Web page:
Whereas the religious establishment as a whole draws its authority from the king, attempts are occasionally made to restructure and reform this establishment in such a way as would benefit the government or its policies. For example, the government reserves the right to appoint a new General Mufti, new members to the Committee of Senior Religious Scholars, the president of the Committee for the Propagation of Virtue and the Prevention of Vice, new members of the Supreme Judicial Council, Ministers of Justice, Islamic Affairs, the Hajj and so on. The Committee for the Propagation of Virtue and the Prevention of Vice — the religious establishment’s police arm — is estimated to number around 4,000 individuals alone. Yet in the event of an open break with some leaders in the religious establishment, they can be discharged from their duties by royal decree, as has in fact happened on multiple occasions to a number of members of the Committee of Senior Religious Scholars.
The royal family
The Saudi Arabian royal family is estimated to number almost 13,000 individuals. They are the children and grandchildren of the founding father of the Saudi state, King Abd al-Aziz Al Saud, as well as members of closely related families. King Abd al-Aziz’s most prominent male descendants have ascended to positions of leadership throughout the various organs of the state, and particularly in the ministries and governing bodies, like the foreign ministry, the ministries of the interior, defense, security and so on.
The dynamic within the ruling family has endured its own major crises. After the death of the state’s founder, King Abd al-Aziz, in 1953, a conflict broke out between his sons. On the one hand stood King Saud, who was appointed as his father’s successor, and on the other his brother King Faisal. Strife between them continued in the years 1958-62 and only reached a conclusion when Saud stepped down [and] Faisal assumed power. Saud eventually died outside the kingdom. Likewise, Faisal was assassinated in 1975 by a member of the royal family, [a nephew,] one Faysal Bin Musa’id Al Sa’ud.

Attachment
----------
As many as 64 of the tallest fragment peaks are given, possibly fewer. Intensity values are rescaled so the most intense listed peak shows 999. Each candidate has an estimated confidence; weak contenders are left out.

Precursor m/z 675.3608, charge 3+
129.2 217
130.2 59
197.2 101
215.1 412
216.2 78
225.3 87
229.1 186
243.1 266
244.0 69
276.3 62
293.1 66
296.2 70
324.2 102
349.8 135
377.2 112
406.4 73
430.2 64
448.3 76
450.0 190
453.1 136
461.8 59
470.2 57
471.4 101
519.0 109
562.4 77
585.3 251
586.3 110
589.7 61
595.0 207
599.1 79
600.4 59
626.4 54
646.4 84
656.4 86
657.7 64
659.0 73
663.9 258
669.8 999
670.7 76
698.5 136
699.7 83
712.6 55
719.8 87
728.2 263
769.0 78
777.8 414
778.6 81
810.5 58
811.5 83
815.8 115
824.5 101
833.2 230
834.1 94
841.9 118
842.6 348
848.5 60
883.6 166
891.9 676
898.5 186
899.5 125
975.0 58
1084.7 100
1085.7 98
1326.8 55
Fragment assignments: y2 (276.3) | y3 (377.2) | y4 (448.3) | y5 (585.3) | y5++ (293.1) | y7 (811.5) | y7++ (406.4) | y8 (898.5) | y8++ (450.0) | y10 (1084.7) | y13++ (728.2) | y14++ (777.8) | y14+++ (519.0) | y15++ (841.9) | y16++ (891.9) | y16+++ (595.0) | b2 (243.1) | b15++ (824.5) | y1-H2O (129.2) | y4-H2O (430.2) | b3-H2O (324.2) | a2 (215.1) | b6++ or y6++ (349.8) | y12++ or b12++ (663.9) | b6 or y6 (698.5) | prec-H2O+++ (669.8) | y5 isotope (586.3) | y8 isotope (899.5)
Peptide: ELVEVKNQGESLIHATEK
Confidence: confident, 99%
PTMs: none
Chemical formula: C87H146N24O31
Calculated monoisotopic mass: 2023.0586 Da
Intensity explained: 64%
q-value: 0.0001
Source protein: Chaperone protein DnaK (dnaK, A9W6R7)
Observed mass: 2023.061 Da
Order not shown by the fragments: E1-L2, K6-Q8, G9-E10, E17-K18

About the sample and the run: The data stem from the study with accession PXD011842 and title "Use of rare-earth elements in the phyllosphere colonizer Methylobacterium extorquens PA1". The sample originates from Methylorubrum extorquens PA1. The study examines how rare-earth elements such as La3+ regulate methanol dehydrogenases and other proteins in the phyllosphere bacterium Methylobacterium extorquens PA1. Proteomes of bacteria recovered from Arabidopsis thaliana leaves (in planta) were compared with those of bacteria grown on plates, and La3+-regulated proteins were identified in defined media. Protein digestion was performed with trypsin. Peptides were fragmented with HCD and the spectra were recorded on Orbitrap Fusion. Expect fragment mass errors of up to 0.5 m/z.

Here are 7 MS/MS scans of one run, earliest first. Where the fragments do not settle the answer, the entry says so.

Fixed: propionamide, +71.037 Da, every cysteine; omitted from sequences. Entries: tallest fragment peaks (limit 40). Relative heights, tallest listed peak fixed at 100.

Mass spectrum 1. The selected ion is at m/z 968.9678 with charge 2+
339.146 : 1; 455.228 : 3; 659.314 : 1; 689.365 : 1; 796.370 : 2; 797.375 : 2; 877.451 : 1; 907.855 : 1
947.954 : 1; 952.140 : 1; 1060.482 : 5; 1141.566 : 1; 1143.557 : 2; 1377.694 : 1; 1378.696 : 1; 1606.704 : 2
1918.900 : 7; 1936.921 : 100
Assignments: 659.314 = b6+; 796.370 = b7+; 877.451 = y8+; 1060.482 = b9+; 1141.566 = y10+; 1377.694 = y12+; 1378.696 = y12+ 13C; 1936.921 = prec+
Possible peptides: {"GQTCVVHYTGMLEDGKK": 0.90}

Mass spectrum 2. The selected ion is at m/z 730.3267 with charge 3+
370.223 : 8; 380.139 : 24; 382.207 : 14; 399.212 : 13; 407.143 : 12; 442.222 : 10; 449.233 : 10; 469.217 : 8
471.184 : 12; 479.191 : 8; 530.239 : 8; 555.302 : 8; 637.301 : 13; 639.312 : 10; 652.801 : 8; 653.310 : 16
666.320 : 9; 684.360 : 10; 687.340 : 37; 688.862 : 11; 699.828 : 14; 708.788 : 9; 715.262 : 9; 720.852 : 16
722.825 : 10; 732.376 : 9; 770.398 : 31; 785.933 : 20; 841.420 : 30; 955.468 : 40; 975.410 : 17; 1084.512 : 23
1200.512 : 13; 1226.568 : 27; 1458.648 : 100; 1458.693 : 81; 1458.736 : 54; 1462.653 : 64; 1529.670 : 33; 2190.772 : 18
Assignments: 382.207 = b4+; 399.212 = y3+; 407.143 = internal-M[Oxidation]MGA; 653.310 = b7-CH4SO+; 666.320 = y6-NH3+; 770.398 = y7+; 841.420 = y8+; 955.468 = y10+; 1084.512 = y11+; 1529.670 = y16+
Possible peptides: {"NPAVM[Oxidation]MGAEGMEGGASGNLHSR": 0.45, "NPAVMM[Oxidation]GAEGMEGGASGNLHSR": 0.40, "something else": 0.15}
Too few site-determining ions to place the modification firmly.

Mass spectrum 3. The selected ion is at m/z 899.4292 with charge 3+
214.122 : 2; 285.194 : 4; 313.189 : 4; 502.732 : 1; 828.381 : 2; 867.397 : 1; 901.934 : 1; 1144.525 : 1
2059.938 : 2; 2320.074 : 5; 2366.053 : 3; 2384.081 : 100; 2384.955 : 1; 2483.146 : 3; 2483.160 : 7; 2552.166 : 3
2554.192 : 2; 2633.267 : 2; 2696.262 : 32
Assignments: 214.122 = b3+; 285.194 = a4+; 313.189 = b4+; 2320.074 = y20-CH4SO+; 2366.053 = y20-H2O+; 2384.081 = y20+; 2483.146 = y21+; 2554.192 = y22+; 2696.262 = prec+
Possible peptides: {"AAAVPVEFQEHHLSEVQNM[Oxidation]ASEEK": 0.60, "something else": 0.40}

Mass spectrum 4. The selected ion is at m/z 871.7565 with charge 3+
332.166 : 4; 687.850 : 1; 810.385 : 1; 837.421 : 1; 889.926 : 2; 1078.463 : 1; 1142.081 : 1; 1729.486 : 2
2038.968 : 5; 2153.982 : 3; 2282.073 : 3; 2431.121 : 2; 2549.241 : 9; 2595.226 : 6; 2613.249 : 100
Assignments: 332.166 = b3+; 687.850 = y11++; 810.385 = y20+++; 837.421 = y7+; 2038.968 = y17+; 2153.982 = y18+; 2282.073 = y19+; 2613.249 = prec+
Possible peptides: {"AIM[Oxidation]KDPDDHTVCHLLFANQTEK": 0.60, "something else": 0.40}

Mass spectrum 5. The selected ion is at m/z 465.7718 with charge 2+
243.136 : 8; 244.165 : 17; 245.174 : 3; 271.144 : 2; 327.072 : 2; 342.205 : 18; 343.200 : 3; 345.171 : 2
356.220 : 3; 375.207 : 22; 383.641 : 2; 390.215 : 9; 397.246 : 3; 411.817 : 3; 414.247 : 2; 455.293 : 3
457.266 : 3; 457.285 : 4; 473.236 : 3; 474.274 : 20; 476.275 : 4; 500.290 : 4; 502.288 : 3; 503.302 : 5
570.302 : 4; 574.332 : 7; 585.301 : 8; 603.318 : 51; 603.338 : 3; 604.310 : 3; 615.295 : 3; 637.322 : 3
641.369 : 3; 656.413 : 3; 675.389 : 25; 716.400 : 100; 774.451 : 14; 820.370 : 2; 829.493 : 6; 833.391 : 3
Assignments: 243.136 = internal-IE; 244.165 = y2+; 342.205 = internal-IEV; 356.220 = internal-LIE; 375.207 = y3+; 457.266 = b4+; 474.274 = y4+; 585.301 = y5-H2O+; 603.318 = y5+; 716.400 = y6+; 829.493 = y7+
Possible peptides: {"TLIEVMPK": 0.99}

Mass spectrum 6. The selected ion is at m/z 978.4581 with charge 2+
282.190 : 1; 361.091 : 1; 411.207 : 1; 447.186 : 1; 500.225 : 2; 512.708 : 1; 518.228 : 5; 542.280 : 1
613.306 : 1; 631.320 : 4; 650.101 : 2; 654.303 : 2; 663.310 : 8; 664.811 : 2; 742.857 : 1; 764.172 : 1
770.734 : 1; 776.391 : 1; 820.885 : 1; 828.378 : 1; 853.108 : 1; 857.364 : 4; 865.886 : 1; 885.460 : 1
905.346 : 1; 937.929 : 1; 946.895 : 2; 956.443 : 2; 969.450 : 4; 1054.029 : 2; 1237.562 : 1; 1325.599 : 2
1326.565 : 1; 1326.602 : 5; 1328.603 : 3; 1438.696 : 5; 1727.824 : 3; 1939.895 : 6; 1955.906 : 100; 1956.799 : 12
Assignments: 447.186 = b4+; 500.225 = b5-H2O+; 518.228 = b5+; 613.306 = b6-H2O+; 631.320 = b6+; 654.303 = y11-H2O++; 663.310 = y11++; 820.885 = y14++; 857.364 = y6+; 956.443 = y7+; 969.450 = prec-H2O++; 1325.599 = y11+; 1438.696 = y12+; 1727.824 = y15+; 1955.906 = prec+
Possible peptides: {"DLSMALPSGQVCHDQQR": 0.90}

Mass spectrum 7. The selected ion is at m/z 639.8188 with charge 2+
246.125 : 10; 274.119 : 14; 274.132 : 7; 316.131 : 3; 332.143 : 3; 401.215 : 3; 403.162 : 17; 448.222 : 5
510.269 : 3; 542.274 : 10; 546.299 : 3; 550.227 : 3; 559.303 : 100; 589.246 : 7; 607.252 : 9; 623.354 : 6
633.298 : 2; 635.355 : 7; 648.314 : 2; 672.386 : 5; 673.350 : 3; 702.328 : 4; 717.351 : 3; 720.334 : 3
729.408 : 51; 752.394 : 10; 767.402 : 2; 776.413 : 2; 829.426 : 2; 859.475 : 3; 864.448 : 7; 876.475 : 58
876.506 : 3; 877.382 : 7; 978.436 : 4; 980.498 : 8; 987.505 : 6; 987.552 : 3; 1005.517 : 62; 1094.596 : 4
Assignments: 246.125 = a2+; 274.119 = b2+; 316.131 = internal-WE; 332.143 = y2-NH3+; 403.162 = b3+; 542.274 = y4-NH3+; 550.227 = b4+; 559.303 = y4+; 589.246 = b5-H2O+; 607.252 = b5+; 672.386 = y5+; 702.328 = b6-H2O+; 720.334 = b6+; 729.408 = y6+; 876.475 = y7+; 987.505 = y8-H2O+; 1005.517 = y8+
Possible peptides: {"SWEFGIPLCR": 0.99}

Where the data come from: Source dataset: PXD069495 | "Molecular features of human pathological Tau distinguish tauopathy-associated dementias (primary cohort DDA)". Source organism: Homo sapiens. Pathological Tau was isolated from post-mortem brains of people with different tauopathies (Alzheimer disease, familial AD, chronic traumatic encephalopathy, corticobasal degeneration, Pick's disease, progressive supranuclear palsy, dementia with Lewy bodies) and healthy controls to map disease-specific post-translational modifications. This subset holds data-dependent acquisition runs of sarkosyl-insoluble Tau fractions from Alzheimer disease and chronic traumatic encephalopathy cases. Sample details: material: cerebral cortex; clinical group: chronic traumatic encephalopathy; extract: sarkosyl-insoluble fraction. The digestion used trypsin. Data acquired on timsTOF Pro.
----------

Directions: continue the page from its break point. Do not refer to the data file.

With the growing size of the ruling family and the escalating ambitions of some of its members to ascend to positions of leadership, provincial governorships and their deputy positions are reserved for members of the ruling family. Yet in the past, these positions were open to members of different tribes and regions. New state posts have been devised in order to employ and pacify members of this extended family: deputy ministers, advisers to the Royal Diwan, entire ministries, as well as honorary positions in governmental and non-governmental institutions. To this may be added certain newly instituted various academic and literary prizes. Authority is thus concentrated within the royal family, whereas in the past it was more diffuse, with at least some power devolving upon members of other tribes.